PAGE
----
Panel 3: The Plastification of Creative Power of the Northern Mechanism by Union with the Plastic Tradition of the South
"Rivera anchored the mural with the central figure, the Aztec goddess Coatlicue combined with a Detroit Motor Company stamping machine. Rivera wrote:
'Symbolizing this union (between North and South) was a colossal Goddess of Life, half Indian, half machine. She would be to the American civilization of my vision of what Quetzacoatl, the great mother of Mexico, was to the Aztec People.
'This idea was elsewhere expressed in a portrait of Dudley Carter, an engineer who returned to a pure expression of plastics, using only primitive materials and implements, such as a hand axe. I also painted a portrait of my wife Frida [Kahlo], a Mexican artist of European extraction, looking to the native traditions for her inspiration. Frida represented the vitality of these traditions in the South as Carter represented their penetration into the North.'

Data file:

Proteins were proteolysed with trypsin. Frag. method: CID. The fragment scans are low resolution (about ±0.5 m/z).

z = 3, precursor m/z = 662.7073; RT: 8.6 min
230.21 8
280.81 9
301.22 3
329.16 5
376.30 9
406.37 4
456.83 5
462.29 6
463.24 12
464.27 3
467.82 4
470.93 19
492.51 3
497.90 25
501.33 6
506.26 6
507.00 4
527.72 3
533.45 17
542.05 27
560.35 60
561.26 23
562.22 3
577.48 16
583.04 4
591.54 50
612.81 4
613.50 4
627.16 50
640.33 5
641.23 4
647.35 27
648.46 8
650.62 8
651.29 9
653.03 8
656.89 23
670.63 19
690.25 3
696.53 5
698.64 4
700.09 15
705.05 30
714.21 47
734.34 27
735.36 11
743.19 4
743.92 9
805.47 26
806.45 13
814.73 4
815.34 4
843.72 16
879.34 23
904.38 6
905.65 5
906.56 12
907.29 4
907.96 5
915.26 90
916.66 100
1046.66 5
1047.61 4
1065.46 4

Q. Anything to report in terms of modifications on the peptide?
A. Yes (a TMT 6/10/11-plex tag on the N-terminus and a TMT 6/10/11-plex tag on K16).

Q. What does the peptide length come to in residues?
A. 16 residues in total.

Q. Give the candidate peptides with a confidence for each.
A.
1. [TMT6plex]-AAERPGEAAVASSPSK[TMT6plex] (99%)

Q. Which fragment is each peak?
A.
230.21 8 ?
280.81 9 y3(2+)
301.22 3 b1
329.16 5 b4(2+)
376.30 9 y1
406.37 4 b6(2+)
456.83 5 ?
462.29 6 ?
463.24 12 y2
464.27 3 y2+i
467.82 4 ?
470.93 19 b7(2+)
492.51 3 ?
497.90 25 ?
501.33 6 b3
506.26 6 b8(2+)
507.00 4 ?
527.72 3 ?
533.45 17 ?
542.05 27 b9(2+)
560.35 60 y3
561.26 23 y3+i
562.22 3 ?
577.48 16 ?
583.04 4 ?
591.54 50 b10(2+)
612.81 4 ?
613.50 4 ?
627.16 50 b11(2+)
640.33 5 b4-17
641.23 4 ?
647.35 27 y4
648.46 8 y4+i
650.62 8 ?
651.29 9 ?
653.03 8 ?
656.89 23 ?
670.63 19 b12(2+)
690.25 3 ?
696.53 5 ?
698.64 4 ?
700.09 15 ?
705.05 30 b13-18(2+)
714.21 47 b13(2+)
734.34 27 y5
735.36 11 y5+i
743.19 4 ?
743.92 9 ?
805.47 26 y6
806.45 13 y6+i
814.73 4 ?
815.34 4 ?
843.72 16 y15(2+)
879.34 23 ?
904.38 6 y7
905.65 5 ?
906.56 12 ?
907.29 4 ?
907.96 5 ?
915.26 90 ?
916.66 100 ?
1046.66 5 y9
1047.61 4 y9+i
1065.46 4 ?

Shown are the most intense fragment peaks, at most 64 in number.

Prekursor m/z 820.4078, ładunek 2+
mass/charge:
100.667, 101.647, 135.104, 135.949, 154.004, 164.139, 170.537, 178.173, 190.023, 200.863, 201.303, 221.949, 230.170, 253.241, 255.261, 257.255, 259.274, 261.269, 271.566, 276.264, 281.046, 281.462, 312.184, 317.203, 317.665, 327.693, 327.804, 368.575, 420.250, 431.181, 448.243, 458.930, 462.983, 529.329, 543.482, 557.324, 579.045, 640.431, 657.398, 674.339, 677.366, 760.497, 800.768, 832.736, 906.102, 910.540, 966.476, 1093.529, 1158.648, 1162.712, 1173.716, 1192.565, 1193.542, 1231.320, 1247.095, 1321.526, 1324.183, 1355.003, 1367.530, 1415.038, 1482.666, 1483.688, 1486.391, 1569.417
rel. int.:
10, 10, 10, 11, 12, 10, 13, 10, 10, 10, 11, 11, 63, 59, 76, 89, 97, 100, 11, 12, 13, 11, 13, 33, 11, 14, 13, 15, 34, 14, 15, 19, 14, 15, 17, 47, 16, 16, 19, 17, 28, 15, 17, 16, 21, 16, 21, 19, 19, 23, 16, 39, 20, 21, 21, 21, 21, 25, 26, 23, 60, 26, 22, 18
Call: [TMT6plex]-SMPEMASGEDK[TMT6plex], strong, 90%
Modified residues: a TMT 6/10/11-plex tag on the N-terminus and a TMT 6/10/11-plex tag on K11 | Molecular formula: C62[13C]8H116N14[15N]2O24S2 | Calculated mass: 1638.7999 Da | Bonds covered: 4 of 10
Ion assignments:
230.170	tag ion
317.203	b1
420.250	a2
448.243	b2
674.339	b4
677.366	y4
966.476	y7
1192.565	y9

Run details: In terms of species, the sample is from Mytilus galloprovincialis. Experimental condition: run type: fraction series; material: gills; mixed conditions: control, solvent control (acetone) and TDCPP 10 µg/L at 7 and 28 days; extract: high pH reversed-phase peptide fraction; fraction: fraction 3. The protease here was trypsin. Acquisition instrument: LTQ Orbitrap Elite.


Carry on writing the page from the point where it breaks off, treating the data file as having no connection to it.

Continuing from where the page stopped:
'The kinship of the Mexican and American traditions was further represented by an old Mexican planting a tree in the presence of a Mexican girl, as an American boy looked on. Nearby I painted a portrait of Paulette Goddard, holding in her hands what she called in a press release, "the tree of life and love." Representing American girlhood, she was shown in friendly contact with a Mexican man.'